MSW IV-E Fellows attend UMD Winter Institute

//MSW IV-E Fellows attend UMD Winter Institute

WinterInstitute

On Tuesday, February 23rd, eight MSW IV-E Fellows attended the University of Minnesota – Duluth School of Social Work’s Winter Institute in Hinckley, Minnesota.  This year’s topic was Addressing American Indian Child Welfare Policy and Practice in Minnesota.  Over 260 child welfare practitioners from around the state of Minnesota, representing 19 counties, 7 tribal agencies, over 30 non-profit child and family service agencies, 4 GAL districts, MN Department of Human Services, and 8 colleges and universities attended this full day conference.  Participants were able to listen to relevant policy and practice formal presentations as well as connect and have practice conversations between sessions.

Below are some thoughts from MSW IV-E Fellows who attended this year:

“Larry Jourdain’s in-depth description about the dynamics of the Lynx clan family dynamics was eye opening and immensely helpful to those of us beginning our careers in the field of child welfare.”

“Overall the morning presentation was wonderful.  It was great that the presenter explained the history of clans and how different families within clans work.  I think what we all took away (at our table at least) was that different families have different genograms and different roles in regards to children in families.  For example, the speaker mentioned that he held the role of the disciplinarian for his nephew, although his nephew did not live in his home. This is something we need to keep in mind going forward as we work in child welfare with families, and it emphasizes the importance of allowing families to share how their family system works and the various roles family members take on in relation to children.”

“At the end of the institute an elder succinctly explained that ‘band is to tribe as state is to country’.  This really aided my understanding of the Native structure.  Another portion of the conference that really struck me was when the morning speaker spoke to the broader family structure and roles, which aided me in reflecting back on the primarily Eurocentric approach we take.  By not making assumptions and exploring a family’s structure and roles we can better serve our families and children.”

“I was absolutely enthralled during Lawrence’s presentation.  The stories that he incorporated into his discussion allowed me to consider aspects of child welfare practice in a different way.  His presentation of the family genogram was very enlightening for me.  An assumption that is often made in child welfare practice is that the parents are the ones in charge of discipline and teaching.  However, as Lawrence presented, in many Anishinaabe families it is actually the aunts and uncles who have these responsibilities so that the parents can have a loving relationship with the child that is not clouded by these other responsibilities.  Having an understanding of this family structure could greatly affect how a child welfare worker approaches and understands a family.”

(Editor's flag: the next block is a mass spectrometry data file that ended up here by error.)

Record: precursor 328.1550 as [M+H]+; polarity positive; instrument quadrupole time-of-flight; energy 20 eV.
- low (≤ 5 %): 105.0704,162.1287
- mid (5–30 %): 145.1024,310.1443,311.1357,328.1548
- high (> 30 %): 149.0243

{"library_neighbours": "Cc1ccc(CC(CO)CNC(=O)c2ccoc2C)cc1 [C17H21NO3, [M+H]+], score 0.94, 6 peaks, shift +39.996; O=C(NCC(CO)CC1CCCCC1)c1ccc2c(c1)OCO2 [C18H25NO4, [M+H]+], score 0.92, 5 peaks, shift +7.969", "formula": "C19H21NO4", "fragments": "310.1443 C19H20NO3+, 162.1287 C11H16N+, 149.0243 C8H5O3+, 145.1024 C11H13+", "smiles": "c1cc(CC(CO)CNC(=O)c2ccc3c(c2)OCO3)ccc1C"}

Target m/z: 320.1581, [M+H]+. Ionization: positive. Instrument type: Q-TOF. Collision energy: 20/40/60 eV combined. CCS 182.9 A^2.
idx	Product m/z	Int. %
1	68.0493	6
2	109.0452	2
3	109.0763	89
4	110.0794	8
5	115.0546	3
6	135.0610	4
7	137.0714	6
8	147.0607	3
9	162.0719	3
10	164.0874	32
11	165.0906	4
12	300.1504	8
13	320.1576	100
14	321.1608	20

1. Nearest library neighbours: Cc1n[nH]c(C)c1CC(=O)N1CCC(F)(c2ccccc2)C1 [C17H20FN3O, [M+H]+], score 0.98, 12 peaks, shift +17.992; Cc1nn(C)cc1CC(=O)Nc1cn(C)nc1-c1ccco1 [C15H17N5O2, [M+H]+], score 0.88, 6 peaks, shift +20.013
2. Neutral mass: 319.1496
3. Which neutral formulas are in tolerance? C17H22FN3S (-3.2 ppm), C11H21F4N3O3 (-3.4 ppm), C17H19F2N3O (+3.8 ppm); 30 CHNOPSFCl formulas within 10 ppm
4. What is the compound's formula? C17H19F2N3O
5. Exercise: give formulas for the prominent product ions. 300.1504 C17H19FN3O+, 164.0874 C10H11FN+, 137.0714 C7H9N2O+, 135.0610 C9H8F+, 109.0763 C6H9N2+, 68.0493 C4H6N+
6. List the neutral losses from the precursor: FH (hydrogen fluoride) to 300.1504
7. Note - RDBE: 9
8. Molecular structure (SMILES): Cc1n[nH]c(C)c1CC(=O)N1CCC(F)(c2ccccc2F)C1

“I’m thankful for the opportunity to learn more about ICWA and working with Native American children and families.  I especially appreciated hearing the perspectives of other practitioners.  The speakers challenged participants, and I feel like I was able to grow my understanding of best practices with Native American families.”

“One of the biggest things that I appreciated about the Winter Institute was the presentation and Q and A time about the most recent changes to ICWA and what is best practice regarding this legislation.  Many thanks to the presenters and coordinators of this institute for all of their hard work.”

To learn more about UMD’s Winter Institute and the Center for Regional and Tribal Child Welfare Studies, please visit: https://cehsp.d.umn.edu/departments-centers/department-social-work/center

About the Author:

Melissa Batalden Mendez, MSW, LICSW is the Title IV-E Field Coordinator at CASCW. She coordinates the field placements for MSW students who are receiving the Title IV-E child welfare stipend through CASCW. She leads a special Title IV-E field placement program at Hennepin County.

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